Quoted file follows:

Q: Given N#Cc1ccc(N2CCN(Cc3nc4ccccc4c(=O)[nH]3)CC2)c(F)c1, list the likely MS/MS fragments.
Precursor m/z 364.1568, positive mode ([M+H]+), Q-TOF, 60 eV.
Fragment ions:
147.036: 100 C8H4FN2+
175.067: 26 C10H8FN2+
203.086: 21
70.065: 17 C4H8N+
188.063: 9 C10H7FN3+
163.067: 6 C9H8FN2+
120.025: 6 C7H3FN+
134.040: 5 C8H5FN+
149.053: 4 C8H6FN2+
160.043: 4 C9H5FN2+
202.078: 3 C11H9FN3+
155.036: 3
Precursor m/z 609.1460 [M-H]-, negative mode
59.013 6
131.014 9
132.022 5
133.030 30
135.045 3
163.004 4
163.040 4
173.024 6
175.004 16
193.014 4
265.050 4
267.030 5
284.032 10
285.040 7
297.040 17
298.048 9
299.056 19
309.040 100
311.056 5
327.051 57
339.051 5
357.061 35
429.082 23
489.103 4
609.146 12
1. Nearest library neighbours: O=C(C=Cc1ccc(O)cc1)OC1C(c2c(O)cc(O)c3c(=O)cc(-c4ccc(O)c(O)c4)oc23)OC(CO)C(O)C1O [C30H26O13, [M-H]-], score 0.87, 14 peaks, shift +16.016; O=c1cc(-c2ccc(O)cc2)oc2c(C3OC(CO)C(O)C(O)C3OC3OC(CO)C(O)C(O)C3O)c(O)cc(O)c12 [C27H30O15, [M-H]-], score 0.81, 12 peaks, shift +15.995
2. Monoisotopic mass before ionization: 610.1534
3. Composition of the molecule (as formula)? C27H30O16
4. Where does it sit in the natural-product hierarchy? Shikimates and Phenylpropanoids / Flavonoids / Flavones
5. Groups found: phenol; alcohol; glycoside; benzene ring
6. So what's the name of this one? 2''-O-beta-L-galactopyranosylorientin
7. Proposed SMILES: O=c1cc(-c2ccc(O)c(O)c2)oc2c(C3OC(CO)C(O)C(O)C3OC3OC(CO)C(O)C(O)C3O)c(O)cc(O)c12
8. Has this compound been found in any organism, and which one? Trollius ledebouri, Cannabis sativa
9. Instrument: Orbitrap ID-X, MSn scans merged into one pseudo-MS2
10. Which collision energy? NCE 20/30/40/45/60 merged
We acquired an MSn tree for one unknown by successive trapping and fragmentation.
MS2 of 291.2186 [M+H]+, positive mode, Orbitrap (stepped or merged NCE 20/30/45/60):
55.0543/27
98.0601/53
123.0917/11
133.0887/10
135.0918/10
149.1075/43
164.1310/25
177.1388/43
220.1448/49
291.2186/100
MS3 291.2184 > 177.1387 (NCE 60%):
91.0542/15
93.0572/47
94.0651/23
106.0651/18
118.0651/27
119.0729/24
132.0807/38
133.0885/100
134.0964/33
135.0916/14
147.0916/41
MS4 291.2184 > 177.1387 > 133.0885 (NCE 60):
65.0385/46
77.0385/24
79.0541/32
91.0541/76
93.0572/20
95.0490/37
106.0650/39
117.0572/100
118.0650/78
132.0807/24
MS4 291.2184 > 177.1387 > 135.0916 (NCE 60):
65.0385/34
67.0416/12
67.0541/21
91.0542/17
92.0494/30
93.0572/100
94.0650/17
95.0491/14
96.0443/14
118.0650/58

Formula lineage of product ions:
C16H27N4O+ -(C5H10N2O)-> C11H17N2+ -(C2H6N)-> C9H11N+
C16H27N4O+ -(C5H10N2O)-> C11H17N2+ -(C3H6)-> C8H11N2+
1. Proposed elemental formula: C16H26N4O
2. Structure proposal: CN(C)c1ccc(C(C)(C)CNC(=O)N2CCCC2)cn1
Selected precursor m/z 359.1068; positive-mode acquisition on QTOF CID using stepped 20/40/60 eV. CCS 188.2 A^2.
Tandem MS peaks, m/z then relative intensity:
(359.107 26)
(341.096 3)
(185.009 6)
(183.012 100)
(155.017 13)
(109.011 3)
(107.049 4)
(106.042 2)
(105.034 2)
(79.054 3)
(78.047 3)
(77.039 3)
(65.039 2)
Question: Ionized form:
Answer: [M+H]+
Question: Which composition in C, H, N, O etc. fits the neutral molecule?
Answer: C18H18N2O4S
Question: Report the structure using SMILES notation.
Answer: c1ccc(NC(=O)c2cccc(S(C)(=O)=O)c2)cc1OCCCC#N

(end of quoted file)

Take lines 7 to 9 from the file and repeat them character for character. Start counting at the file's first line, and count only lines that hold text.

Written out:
70.065: 17 C4H8N+
188.063: 9 C10H7FN3+
163.067: 6 C9H8FN2+